• I love how Help Texts offers ongoing, personalized, and accessible text-based guidance to both grievers and their support network in a way that normalizes grief as part of the experience of being a human being. Life is hard, and in the midst of the pain, it is vital to know we are not alone.

    Ashley Magers, LMSW, PMH-C

    Ashley Magers, LMSW, PMH-C

    Help Texts messages are...

    • Easy to get
      Sign up once and get support for as long as you need it
    • Written by grief experts
      Texts are crafted by world-leading grief experts
    • Affordable
      One year of support costs less than a single therapy session
    • Practical and comforting
      From therapeutic tools to mindfulness exercises, texts offer gentle support
    • Available globally
      Support is available in 24 languages
    • Private and discreet
      Read Help Texts when you're ready and process grief on your schedule

    Real Help Texts messages:

    Explore examples of real messages we've sent

    • Hi, Maria. There may come a point in your grieving process where you feel relief over your mom's death, and you might feel strange or shameful about that. Rest assured: Experiencing relief is normal. Knowing that your mom no longer has to live with cancer is a comforting, if complicated, thought.
    • Hi, Bosa. Grief after any loss is hard, but grief after a murder is a horror and an injustice that very few have to bear. You're probably angry and overwhelmed by how unfair it is, that someone took Zaye out of this world. And you're right, it is unfair. Remember that it's completely understandable and normal to feel this way. Anyone in your situation would feel the same way.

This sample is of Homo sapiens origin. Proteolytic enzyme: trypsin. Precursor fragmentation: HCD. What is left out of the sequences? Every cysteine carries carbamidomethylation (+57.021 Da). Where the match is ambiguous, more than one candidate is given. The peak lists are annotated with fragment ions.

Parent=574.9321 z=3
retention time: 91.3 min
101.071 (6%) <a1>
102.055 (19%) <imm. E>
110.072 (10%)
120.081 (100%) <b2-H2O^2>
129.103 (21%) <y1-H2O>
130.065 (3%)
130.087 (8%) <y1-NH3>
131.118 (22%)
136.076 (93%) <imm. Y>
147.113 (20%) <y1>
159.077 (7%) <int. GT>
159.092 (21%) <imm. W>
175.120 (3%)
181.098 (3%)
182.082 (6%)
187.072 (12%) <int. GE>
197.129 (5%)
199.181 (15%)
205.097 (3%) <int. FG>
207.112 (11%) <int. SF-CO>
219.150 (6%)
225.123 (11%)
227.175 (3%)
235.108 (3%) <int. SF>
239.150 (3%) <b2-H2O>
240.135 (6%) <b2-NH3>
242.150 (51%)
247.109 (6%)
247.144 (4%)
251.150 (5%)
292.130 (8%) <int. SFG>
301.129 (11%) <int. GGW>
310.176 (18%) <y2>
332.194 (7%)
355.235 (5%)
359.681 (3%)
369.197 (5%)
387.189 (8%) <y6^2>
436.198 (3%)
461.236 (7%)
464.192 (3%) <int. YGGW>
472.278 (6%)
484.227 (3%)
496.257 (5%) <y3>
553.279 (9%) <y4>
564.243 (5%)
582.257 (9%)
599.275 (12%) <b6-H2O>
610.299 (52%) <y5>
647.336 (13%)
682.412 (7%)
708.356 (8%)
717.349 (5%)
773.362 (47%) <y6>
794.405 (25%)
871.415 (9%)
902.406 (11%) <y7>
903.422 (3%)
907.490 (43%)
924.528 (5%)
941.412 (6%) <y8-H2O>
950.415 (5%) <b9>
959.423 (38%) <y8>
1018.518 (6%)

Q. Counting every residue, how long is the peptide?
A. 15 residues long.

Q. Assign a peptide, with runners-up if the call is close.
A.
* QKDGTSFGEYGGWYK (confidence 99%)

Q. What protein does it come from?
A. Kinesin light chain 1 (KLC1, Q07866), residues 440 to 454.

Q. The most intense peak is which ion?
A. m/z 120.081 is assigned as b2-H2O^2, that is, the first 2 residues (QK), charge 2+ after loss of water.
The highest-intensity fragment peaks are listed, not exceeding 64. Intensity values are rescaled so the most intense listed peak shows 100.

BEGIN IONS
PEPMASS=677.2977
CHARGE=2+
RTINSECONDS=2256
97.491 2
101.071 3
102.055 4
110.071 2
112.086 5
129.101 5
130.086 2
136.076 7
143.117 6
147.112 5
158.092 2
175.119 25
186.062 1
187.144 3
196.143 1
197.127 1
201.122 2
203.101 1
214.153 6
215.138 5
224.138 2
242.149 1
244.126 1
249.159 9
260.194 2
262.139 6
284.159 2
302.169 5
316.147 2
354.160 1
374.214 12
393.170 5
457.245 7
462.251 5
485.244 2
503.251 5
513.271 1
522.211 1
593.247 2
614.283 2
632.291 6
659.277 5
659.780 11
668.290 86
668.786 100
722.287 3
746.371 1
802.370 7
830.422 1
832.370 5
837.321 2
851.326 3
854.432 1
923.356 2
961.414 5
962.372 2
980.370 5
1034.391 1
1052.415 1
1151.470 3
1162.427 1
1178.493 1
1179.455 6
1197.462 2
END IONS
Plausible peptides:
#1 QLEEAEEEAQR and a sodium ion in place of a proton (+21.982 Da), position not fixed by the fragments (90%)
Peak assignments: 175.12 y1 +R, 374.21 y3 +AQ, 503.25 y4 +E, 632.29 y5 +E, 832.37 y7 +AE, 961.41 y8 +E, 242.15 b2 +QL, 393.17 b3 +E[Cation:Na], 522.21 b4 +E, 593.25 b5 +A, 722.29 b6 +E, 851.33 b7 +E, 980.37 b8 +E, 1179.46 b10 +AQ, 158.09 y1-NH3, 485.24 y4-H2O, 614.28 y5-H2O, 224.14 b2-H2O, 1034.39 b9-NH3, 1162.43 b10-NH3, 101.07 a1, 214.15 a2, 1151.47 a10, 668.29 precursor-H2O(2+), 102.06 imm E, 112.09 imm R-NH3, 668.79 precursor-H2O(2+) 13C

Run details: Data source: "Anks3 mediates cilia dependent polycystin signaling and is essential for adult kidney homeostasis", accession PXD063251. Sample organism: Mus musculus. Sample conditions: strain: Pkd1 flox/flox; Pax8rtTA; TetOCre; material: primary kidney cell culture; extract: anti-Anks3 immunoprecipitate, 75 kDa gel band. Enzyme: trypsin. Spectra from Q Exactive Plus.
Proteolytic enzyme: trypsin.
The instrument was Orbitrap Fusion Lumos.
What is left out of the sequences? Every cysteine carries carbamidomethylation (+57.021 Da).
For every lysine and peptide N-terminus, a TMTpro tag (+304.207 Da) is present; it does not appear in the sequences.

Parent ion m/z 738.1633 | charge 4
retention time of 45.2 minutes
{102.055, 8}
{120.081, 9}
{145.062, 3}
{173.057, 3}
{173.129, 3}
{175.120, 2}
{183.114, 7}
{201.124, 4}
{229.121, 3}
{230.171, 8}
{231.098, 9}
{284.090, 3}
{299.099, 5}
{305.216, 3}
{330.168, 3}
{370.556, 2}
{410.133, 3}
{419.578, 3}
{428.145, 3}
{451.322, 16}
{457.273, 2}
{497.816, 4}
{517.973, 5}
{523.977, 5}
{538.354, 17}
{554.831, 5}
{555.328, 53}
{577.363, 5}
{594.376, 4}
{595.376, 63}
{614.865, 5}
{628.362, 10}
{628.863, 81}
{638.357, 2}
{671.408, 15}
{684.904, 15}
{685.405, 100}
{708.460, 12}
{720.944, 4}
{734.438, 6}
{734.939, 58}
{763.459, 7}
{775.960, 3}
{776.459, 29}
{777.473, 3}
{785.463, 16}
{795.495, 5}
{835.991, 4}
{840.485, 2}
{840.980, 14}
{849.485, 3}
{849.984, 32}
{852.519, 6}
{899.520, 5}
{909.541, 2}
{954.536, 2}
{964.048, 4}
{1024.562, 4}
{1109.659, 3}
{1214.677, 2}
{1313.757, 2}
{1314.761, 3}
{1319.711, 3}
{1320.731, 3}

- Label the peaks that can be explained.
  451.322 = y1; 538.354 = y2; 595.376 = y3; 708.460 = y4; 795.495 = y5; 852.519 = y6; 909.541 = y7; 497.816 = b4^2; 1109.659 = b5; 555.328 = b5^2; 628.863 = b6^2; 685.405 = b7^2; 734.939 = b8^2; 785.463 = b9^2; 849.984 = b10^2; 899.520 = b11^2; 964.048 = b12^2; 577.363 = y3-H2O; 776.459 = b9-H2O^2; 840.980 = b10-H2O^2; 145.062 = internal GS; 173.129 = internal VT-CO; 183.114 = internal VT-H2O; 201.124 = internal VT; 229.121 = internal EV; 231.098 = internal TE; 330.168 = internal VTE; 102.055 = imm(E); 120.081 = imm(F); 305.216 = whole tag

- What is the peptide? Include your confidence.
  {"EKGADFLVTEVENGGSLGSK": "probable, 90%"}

• Hi, Chelsea. Sharing the story of you mom's early symptoms, how COVID-19 progressed, and the treatment she received before she died, may help you to process her death. Consider talking about the details with a therapist or close friend, or maybe even writing about them in a journal. Hopefully you can find a few people who will be empathetic listeners as you share the story, knowing that in sharing your story, you are helping yourself heal.
    • Hi, Lori Ann. When a person dies by suicide, many survivors report feeling labeled by their loss. They find it hard to attend events they used to enjoy because others only see the suicide and not the person grieving. This may be true for you too. If there are events you feel uneasy about attending, consider asking a friend to go with you. It will be easier to walk through the door with someone who understands what you're going through.
    • Hi, Marcus. Particularly after a sudden or accidental death, it is completely normal to be in a state of shock and to feel as though you're only "going through the motions." If there are people you think would be willing to help you with day-to-day tasks, please ask. It is hard to do even the simplest things when something like this happens.
    • Hi, Naomi. Many parents find it comforting to have physical things with them that help to keep their child’s memory alive. Perhaps you have an ultrasound photo you'd like to frame or you could have a piece of jewelry engraved with Erica's initials. These types of remembrances can be healing.
    • Hi, Isabella. Caring for someone who had dementia can be a lonely experience. Self-isolating could have been a coping strategy, especially if your grandfather's behavior started to decline or become unpredictable. Consider finding small, manageable ways to re-enter social settings, like going to the movies, attending an exercise class, or meeting a friend for coffee.
    • Hi, Deepti. Questions about the circumstances of your nephew's death can feel invasive. The next time someone asks you for information, you can let them know you're not ready to share those details right now but you are open to telling them how you're doing. Shifting the focus from what happened to your well-being could help you both connect.

    Grief is hard

    Getting support from Help Texts is easy.